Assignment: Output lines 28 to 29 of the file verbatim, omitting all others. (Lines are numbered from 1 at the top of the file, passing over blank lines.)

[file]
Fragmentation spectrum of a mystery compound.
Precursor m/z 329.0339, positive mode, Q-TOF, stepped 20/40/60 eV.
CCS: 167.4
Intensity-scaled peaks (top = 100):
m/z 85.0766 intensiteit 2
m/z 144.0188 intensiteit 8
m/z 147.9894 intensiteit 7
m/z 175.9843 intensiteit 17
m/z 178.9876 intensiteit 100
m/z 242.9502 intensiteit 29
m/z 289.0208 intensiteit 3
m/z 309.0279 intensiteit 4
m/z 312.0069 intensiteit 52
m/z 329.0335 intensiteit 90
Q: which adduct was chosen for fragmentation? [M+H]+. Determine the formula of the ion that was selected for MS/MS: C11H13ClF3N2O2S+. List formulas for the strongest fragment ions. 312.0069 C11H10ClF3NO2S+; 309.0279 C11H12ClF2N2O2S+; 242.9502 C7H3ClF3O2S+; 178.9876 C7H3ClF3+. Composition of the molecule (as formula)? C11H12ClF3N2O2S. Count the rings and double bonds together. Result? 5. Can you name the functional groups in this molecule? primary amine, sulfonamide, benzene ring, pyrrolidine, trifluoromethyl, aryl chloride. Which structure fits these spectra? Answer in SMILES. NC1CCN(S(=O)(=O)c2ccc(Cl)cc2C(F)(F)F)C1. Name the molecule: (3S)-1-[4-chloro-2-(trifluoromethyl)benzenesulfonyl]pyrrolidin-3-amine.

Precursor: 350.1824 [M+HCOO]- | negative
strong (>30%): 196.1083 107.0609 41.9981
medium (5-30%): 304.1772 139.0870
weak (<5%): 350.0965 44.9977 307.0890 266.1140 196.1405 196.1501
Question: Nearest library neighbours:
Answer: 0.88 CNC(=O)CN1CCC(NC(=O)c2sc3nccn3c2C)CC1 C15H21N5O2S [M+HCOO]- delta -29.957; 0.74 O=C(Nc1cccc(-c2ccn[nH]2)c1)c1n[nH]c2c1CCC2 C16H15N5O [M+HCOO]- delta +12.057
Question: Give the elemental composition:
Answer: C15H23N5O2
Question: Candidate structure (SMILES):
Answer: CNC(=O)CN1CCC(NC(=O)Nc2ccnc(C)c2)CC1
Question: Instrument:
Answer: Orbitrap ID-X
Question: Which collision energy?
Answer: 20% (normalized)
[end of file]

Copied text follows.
Question: Which collision energy?
Answer: 20% (normalized)